"In-person" court hearings should be recognised as the default where the outcome of a case is at stake, according to the four professional bodies representing UK and Irish barristers and advocates.
In a joint statement issued today, the Faculty of Advocates, the Bar Councils of England & Wales and of Northern Ireland, and the Bar of Ireland, say that while they support the continued use of technology in the courts, "The universal sentiment across the four Bars is that remote hearings deliver a markedly inferior experience."
From experience during the COVID-19 lockdown, the bars say, "the use of remote hearings to deal with short or uncontroversial procedural business is unobjectionable, and indeed to be welcomed in many cases, even after the current crisis has passed."
But they continue: "However, we all take the view that careful consideration is needed before any decision is taken to employ remote hearings more widely, once COVID-19 is behind us. There are, in our mutual experience, multiple and multi-faceted disadvantages with such hearings, when compared to the usual, in-person hearings that have delivered justice for centuries."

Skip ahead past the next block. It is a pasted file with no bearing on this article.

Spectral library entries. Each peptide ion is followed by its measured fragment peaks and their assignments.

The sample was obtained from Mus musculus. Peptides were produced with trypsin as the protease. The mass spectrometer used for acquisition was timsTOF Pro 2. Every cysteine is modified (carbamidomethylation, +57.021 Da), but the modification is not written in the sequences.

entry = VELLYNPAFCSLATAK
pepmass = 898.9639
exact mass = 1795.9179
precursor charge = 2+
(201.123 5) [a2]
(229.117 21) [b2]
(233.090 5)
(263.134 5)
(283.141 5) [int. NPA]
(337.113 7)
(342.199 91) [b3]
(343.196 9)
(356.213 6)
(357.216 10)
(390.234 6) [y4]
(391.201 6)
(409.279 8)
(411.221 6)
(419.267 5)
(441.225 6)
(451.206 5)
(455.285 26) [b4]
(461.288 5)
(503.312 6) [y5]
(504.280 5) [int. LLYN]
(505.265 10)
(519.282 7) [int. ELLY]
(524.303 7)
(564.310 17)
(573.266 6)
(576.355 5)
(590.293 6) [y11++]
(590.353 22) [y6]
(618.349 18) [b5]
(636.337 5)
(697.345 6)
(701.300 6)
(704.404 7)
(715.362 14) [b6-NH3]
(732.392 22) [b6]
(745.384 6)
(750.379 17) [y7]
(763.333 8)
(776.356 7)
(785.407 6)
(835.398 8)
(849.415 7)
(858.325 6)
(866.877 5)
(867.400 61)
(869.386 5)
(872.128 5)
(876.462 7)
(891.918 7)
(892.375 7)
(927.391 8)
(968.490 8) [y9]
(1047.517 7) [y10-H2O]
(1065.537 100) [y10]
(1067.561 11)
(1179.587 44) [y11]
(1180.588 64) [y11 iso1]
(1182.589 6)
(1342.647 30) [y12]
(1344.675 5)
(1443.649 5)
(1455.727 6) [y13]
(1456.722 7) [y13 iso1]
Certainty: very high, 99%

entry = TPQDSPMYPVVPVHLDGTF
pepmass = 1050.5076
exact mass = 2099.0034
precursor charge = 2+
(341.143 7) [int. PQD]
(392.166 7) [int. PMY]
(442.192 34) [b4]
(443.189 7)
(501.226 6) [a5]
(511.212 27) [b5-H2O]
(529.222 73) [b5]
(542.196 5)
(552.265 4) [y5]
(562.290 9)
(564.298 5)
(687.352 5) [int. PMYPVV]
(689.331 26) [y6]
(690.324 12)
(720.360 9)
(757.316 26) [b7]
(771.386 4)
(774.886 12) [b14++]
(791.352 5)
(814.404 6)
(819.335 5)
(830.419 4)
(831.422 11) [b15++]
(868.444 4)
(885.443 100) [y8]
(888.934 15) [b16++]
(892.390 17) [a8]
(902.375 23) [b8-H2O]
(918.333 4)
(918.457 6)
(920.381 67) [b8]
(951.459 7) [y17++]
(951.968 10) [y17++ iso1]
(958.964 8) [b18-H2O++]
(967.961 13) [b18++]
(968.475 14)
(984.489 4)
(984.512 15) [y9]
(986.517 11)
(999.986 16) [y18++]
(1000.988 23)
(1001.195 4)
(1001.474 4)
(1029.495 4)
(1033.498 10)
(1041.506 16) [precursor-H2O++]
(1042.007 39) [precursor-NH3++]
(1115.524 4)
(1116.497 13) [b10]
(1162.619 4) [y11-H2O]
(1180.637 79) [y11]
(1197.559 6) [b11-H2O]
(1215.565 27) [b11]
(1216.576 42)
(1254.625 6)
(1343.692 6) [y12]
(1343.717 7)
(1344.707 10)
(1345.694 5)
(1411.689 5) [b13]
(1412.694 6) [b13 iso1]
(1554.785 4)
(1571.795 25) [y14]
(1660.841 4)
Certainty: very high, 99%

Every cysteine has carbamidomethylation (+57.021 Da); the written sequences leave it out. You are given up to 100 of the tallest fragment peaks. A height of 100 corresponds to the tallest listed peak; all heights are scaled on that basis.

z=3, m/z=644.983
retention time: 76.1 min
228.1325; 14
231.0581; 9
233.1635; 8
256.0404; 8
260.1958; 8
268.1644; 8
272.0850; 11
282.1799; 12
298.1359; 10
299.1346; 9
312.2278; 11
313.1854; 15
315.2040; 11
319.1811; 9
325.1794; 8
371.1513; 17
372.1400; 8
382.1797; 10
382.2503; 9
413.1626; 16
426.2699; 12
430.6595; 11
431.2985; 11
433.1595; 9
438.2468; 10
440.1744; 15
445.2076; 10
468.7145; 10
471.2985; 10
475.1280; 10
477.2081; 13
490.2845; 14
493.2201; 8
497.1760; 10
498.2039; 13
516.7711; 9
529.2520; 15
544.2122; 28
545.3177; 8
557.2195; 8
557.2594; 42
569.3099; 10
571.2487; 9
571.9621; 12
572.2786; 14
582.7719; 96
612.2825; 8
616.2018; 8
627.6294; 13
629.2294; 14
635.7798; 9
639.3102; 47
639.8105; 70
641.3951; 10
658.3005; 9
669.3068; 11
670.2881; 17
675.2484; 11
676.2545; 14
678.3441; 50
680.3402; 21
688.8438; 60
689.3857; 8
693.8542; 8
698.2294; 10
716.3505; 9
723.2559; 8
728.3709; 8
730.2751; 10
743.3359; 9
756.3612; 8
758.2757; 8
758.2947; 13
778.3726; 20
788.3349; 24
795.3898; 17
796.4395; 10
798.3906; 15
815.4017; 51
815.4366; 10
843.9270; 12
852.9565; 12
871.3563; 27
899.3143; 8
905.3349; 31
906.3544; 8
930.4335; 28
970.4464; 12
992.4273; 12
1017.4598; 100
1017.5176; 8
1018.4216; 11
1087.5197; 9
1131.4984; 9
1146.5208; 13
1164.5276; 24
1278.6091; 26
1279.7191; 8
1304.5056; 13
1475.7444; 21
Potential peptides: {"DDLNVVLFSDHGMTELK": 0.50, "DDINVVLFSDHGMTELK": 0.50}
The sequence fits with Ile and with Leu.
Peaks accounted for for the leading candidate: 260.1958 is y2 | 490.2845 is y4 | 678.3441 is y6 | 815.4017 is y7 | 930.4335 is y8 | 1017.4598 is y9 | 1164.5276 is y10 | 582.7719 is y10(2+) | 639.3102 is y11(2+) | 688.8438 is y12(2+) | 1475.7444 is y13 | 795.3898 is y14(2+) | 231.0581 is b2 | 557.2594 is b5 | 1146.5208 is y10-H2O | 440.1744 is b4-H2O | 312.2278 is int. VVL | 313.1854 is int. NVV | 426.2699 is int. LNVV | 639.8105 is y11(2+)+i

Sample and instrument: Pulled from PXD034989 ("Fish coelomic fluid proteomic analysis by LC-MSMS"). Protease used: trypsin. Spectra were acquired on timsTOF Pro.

Amongst the various factors the bars highlight are:
- judicial interaction is different and less satisfactory in remote hearings, making them less effective at isolating issues and allowing argument to be developed;
- management of witnesses, especially in cross-examination, is far less satisfactory when conducted remotely and "may have an adverse impact on the quality of the evidence given";
- remote hearings present "very considerable challenges to effective advocacy" in cases involving evidence or complex narrative submissions, and "deliver a markedly inferior experience";
- client protection and participation must be safeguarded, and a remote system "will only degrade the valuable human interaction that should be at the heart of meaningful and open access to justice";
- there are also wider concerns regarding the training experience, with the accompanying isolation of remote working having a negative impact on wellbeing.
While supportive of the continuing use of technology in our courts, and recognising that remote hearings will be vital in tackling accrued backlogs, the bars therefore conclude that "for any hearing that is potentially dispositive of all or part of a case, the default position should be 'in-person' hearings. Remote hearings should be available as an option in such cases where all parties (including the court) agree that proceeding in that way would be appropriate".